The piece of prime property in the airport residential area designated for Liberia’s embassy in Accra only had a boy’s quarter erected on it. Rudolph Van Balmoos the man to conquer his environment turned the quarter into a functioning building to receive any official of government. Perhaps, just perhaps he may have felt, he left undone the plans for reciprocal arrangements which would see both countries providing the appropriate legal instruments for chancery land in Ghana and Liberia. One day his well laid out design and drawing will be erected for Liberia’s flag to fly high amongst the modern edifices in the plushness of the Airport residential and diplomatic area of Accra Ghana.

Amongst his many little things achieved, Amb. Rudolph P Van balmoos organized visitations of trade mission in both Ghana and Liberia. He hosted Her Excellency the President on official, state as well as when Ghana played host to various regional meetings which required the presence of the President.

Witness Rudolph the man with the gentle soul, kind hearted and warm …See him dotting over Angie’s Michael and Esi..visit them at home and see him clowning with them..They had a good father in him…I did not get a chance to see him in the “Obroni” Land, at the Court of St James in England, but he had ensured that the Children were enrolled in very good schools as he would say to get proper schooling to speak well and be well bred.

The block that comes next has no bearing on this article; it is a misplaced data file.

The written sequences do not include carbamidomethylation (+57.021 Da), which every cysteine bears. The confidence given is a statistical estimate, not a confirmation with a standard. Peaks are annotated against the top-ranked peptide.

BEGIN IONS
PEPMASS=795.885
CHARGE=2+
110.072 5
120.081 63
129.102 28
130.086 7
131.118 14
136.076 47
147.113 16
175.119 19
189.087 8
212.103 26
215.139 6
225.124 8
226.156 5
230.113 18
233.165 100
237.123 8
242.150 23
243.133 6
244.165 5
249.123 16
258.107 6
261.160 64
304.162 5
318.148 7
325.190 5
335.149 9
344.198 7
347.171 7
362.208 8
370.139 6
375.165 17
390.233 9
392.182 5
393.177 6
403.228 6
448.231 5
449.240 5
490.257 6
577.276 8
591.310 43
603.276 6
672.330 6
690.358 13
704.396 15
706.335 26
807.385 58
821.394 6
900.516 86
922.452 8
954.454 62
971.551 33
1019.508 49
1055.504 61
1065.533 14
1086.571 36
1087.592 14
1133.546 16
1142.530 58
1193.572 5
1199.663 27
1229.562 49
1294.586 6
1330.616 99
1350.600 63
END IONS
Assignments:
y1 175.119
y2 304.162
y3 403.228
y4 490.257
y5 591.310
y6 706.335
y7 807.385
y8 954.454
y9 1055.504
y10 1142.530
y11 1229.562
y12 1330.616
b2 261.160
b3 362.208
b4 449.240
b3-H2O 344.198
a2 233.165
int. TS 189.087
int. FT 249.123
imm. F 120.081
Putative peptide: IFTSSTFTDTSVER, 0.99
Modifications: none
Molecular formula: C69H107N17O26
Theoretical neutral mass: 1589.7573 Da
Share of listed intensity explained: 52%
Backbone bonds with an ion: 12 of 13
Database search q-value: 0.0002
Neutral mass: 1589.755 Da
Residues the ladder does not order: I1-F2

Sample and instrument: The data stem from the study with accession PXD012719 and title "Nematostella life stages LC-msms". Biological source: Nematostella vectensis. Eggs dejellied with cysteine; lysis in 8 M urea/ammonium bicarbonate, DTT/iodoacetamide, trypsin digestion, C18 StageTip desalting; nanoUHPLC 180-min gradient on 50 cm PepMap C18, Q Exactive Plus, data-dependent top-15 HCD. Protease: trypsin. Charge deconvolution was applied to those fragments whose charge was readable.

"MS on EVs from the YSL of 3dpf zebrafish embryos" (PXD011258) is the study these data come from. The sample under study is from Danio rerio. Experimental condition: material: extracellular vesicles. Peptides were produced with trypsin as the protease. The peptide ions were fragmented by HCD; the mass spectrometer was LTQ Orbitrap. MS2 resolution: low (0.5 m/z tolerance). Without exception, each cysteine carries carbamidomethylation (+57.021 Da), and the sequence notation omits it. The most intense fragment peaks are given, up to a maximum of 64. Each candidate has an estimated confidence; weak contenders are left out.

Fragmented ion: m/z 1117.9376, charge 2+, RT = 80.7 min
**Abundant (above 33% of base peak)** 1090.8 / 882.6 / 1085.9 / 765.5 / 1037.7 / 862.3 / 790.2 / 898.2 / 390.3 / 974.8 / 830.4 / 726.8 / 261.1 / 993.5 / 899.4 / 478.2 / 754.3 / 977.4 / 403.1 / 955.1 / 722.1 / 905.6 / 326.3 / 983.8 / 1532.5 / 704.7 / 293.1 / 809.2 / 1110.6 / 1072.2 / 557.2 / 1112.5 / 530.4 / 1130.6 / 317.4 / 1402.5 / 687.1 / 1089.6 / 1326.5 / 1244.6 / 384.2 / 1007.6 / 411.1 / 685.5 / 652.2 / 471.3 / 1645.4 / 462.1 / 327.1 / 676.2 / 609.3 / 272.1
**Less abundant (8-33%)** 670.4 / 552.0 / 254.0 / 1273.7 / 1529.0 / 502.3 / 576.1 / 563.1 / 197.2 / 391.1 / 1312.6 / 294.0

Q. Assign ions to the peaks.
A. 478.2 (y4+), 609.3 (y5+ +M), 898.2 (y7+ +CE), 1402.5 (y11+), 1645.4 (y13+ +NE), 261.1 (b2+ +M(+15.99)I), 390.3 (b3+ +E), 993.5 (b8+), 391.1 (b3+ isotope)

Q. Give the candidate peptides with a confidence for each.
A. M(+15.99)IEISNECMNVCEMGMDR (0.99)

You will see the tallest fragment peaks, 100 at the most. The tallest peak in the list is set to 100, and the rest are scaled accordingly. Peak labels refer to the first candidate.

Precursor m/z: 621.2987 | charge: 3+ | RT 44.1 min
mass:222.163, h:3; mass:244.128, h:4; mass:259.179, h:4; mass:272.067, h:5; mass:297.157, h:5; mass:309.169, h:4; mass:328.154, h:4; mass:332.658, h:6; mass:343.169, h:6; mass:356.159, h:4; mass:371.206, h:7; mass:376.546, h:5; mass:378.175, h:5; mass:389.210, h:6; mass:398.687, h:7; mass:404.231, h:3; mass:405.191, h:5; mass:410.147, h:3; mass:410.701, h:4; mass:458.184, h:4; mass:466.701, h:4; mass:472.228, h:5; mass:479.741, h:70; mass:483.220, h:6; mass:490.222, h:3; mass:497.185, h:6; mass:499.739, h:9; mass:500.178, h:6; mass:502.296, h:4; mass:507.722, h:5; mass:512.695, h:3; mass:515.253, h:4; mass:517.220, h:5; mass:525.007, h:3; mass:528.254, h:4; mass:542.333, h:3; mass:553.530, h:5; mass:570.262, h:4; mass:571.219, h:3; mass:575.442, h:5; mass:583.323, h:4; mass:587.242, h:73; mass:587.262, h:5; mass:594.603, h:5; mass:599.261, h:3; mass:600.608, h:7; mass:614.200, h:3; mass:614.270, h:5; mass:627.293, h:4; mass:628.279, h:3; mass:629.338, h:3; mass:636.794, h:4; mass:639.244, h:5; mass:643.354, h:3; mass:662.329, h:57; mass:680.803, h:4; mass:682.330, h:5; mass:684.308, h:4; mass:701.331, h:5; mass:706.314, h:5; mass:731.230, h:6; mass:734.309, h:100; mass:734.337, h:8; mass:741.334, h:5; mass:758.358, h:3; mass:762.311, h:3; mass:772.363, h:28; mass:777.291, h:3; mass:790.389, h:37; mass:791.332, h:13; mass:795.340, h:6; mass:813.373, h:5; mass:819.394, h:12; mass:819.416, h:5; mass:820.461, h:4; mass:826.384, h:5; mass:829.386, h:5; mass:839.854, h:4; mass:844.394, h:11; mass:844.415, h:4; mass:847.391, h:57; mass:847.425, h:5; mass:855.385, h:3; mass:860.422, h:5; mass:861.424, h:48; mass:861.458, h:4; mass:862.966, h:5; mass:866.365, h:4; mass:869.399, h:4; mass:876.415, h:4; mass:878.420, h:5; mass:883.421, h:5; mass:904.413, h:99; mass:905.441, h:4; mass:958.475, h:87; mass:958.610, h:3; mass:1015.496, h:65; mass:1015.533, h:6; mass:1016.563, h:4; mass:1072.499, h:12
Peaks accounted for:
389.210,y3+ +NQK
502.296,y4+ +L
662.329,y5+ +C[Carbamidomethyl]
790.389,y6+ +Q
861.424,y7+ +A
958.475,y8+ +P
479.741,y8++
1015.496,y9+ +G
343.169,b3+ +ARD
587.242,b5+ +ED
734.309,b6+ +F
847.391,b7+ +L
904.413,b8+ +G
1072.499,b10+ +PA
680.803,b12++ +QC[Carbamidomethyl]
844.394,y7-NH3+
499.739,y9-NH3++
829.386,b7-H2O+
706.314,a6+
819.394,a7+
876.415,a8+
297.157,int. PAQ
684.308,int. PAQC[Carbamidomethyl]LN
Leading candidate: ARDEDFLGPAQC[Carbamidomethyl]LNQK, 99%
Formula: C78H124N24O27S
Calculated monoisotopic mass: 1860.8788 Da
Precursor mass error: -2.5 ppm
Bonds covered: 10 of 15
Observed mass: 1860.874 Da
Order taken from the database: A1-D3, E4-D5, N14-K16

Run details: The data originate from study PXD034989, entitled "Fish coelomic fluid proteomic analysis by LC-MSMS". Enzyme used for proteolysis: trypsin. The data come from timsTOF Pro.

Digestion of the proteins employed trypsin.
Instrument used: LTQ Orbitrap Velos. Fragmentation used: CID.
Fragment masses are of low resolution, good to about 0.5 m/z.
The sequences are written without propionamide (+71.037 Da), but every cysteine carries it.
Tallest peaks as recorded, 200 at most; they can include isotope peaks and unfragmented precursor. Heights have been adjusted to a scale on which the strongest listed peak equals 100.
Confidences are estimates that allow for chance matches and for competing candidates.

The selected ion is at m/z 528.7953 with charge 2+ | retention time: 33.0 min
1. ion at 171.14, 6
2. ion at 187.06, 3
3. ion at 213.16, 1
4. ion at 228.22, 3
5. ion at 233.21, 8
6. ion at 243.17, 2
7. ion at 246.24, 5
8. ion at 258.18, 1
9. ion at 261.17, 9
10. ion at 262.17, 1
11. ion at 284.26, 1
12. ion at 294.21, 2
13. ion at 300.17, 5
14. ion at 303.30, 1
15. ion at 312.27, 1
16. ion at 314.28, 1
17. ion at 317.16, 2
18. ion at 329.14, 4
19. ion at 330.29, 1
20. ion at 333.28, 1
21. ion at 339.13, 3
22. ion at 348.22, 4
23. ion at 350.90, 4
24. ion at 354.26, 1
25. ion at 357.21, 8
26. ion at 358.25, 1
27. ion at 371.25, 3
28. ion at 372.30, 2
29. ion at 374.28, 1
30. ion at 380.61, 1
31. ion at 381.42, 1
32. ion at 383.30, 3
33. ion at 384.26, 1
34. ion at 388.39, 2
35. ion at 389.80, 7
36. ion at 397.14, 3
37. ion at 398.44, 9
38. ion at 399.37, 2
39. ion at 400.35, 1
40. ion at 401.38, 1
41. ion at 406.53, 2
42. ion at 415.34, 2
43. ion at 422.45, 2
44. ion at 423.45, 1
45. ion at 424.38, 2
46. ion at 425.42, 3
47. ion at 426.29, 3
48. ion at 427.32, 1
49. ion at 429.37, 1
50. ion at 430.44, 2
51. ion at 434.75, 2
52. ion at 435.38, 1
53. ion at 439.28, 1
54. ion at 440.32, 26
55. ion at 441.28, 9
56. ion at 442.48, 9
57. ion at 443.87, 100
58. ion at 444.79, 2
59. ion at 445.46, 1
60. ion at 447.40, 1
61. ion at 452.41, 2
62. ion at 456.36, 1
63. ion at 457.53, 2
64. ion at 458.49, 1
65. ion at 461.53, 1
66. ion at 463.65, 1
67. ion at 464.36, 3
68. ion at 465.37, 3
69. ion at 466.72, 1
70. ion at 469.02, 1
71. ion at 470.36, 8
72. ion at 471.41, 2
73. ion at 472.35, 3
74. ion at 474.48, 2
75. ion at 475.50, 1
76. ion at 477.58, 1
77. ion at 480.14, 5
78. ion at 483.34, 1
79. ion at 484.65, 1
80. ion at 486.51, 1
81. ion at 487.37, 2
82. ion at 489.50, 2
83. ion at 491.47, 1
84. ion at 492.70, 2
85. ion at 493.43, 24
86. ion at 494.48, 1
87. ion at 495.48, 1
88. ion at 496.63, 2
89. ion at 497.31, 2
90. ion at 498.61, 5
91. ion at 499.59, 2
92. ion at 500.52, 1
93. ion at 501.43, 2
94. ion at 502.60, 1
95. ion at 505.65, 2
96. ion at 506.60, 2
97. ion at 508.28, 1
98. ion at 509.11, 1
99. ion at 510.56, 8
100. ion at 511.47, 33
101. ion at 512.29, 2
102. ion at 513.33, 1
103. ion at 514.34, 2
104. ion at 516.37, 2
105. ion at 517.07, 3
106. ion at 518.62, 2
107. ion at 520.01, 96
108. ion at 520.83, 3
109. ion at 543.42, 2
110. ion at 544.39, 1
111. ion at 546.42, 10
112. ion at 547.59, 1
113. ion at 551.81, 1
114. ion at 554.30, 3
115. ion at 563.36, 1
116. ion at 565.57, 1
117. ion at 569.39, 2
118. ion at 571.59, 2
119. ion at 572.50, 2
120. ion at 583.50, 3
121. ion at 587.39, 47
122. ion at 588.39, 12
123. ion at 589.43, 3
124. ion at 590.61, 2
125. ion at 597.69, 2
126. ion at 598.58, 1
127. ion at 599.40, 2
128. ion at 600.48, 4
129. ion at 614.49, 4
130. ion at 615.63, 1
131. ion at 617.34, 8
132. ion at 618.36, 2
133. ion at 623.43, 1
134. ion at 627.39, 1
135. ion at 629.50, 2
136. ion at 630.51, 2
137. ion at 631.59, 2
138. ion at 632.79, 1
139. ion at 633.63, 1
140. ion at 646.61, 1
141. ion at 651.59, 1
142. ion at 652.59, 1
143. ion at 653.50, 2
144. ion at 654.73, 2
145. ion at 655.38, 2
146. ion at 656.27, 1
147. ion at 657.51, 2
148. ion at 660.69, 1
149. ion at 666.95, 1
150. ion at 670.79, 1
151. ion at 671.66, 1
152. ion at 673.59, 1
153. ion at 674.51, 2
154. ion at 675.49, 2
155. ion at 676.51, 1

I happened to be around once in Accra when Nicole his daughter and princess was visiting…He made sure everyone knew that was his princess …Except the Castle needed or summoned him or Monrovia office or His President was calling, Amb.’s daughter was in town. And You better know that..And He paid attention to her.

When high ranking government offices and friends passed or stopped over it was his duty to be of service. Some of us who had lived there, relished some particular local dishes, like “gari fortoh” or “yorkoh Gari ” with beans and plantain. We made it joy lunch to eat”street”food on civilized diplomatic plates in the office at lunch time whenever we met in Accra.

In later life, another P. Pain came in various fashions but he took them in strides. He maneuvered around or strutted when what we call the rich man’s sickness gouts pinched his nerves on his feet..he found a way to walk slowly in pain but never letting you know it was pain rather it was like he would wink with that wicked smile and say its “the diplomats stride” .

Excellency, heaven must be missing their chief of protocol cause God the father looked around and realized he needed some order around his kingdom..if he had asked Madam President, she would have said not right now, if he had asked Angie and she being so polite to be politically and protocolloy correct, she would have turned to Eis and Michael, if he had asked Nicole, she would roll her eyes looking and would have been asking you back dear Lord what is it you want with her Dad..and if he had asked bro Dewitt he would have laughed and said you joking ehn Papa God.. Ma goo goo broda..Pee lease. So you eased his pain and lifted him up to you, and Rudolph left us all with that ever charming “wicked laughter” and warm smile…Puu deh. .Bye..

Good bye to a near perfectionist, a planner, a real and true patriot and a servant leader.